WARNING! Hiking and outdoor related sports can be dangerous. Be responsible and prepare for the trip. Study the area you are entering and plan accordingly. Dress for the current and unexpected weather changes. Take plenty of water. Never go alone. Make an itinerary with your plan(s), route(s), destination(s) and expected return time. Give your itinerary to trusted family and/or friends.

Most recent Triplog Reviews
Confluence Overlook Trail
rating optionrated 4rated 4rated 4rated 4
After backpacking we set up camp at nearby Indian Creek and headed out the next morning on a hike to the confluence.

This is a great trail with excellent views, more amazing geology, and the added bonus of seeing where the Green River joins the Colorado. With spring snowmelt in full swing, the mathematics of art was fully at play. Not only does Red + Green = Brown, but Brown + Brown = Brown too! It might be fun to see this when the colors of the rivers were significantly different, but it was an impressive viewpoint nonetheless.

I might have to make a point of visiting more Colorado River confluences along it's course. :-k

It's an out n back hike, so we turned around and returned the way we came, passing 2 or 3 other groups who were similarly impressed that a maintained NPS trail with paved access saw so little hiker traffic.
Confluence Overlook Trail
rating optionrated 4rated 4rated 4rated 4
After our three day backpacking trip, Chumley and I car camped in Indian Creek. Our plan for today were two day hikes and then exit the park and head south to Goosenecks for car camping. We drove over to the parking area and started hiking around mid-morning.

The trail drops a couple hundred feet into a wash and immediately climbs up the other side. We knew this would be a chore on the return. The next couple of miles are a mix of trail and following cairns over slick rock. There are several very cool geologic sections and several pot holes had water from rain two days earlier. Prepare for a dry hike, we got lucky. We set a moderate pace and made good time. The trail becomes much easier roughly 3-4 miles in and we found ourselves at the overlook soon after.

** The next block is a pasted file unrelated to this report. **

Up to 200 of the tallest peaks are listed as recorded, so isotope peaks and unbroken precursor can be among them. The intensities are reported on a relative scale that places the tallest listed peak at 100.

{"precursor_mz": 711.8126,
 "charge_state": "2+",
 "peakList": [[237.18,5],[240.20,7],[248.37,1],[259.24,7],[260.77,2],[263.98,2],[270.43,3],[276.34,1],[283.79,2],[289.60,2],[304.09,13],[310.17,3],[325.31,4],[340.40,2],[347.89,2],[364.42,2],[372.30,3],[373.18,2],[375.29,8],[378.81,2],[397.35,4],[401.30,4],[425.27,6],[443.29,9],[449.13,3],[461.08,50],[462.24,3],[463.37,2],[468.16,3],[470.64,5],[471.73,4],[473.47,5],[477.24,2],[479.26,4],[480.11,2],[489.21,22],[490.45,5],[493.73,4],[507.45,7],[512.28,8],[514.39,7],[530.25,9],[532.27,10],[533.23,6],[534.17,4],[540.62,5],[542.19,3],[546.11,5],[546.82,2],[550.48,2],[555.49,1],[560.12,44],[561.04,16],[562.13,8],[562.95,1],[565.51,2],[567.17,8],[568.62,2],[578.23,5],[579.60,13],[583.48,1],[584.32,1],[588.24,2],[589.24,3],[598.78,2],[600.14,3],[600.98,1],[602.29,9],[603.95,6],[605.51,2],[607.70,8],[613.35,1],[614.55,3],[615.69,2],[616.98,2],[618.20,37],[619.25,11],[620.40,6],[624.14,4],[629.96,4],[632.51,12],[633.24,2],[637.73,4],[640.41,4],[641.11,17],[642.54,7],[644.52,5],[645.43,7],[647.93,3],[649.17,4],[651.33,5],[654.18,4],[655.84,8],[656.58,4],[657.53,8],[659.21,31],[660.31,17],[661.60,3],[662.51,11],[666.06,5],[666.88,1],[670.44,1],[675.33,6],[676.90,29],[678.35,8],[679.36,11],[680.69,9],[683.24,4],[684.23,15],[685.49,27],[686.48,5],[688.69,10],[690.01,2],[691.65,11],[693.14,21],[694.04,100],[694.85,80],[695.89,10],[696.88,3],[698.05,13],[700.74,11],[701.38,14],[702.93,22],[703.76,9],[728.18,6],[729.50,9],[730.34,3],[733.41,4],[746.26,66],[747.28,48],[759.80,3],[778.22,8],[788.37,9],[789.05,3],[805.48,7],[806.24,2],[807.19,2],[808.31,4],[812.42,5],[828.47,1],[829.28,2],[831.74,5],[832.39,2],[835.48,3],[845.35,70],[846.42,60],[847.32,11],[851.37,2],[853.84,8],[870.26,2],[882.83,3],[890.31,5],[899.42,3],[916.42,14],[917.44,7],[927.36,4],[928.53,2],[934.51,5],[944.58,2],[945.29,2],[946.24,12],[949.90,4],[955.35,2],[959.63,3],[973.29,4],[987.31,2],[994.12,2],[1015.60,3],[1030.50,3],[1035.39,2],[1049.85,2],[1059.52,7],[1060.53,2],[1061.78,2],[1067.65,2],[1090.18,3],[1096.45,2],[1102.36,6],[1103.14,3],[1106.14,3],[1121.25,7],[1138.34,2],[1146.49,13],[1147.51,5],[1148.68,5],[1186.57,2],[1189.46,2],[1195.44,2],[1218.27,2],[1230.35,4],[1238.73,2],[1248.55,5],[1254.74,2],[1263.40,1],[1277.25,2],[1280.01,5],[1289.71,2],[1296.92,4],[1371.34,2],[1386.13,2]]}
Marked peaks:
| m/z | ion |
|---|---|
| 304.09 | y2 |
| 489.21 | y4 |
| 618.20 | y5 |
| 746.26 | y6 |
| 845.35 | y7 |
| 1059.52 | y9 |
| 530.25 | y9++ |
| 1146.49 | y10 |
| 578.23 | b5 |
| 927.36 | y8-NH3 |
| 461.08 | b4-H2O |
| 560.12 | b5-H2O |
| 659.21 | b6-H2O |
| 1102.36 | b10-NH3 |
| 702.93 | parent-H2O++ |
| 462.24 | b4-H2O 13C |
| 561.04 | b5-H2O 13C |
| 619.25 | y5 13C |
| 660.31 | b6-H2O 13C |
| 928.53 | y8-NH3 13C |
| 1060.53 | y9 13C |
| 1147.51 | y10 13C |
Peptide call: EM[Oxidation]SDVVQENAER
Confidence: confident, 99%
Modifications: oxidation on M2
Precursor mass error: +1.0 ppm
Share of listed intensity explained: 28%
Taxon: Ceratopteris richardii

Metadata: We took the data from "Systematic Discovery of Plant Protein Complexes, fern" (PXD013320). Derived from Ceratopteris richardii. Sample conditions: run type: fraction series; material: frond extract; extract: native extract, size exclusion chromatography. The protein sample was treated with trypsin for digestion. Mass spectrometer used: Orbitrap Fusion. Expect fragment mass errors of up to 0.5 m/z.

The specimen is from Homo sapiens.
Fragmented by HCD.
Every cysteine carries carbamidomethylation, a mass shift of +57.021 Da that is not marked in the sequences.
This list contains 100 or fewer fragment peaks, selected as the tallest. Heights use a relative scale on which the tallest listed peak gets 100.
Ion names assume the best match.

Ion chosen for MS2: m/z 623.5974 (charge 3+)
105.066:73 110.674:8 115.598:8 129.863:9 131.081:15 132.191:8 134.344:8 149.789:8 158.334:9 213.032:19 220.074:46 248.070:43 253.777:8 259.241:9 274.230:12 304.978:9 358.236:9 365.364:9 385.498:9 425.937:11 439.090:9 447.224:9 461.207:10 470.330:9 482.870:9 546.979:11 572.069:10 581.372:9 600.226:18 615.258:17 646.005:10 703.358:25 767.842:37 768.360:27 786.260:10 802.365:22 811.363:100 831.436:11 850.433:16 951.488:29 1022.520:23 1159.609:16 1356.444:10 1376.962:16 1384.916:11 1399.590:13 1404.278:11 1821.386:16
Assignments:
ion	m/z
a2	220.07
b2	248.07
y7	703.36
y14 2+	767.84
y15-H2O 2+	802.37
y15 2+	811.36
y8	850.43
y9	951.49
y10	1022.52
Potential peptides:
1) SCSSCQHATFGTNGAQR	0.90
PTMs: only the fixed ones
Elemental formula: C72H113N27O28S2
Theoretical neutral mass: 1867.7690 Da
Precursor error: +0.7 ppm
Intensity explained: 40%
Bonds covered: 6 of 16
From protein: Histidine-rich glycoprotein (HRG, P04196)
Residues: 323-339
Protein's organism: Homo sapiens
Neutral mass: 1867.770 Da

The views of the confluence of the Green River and the Colorado River was a real treat. Both rivers were slightly brown but you could see the mix. It was really cool in person. We tried a couple of different viewpoints and took a short break. From there we cruised back to the trailhead and headed on to a different hike.

I'm really glad we spent the time to do this hike. The hiking is rugged but not overwhelming. Keep an eye on high temps this would be a tough hike when it's over 90 degrees.
Confluence Overlook Trail
rated 5rated 5rated 5rated 5rated 5
spent friday in the needles district
had several recommendations for this hike, and it turned out to be my favorite of the trip
a more remote feel to this part of canyonlands, and fewer people
the longer drive in might have something to do with that
from the trailhead, an immediate drop into a canyon, then a corresponding climb back out
through a passageway and up one ladder to ascend a pour off, and that's the hardest part of the hike in the first 2/3 mile - nothing else is as steep or sustained
lots of ups, downs, ins and outs following the best route down a drainage or over a rock formation
very fun hiking, interspersed with flatter stretches on firm sand
the last mile is along a jeep road, with a final ascent to the overlook
good scenery throughout, with changing geology
distant views of the needles to the south
saw maybe a dozen others on the trail, shared the overlook with four
cool to see the green and colorado rivers merge, with a definite difference in color
more like light brown into brown today, but still distinct
quite a drop-off, at 1000 feet below
spent some time at the overlook, then retraced our steps
breezy with occasional high clouds, low 80s by the end
a very nice hike :)
had some lunch, then drove around a bit
much more to explore in this section, especially from elephant hill or squaw flat trailheads
lots of backpacking opportunities
a return trip might be in order ;)
made a stop at newspaper rock on the drive out
took a scenic route back to monticello
drove back to phoenix on saturday, through very high winds
felt fortunate to have good weather all week, as a cold front came in on saturday
great trip!
Confluence Overlook Trail
rating optionrated 4rated 4rated 4rated 4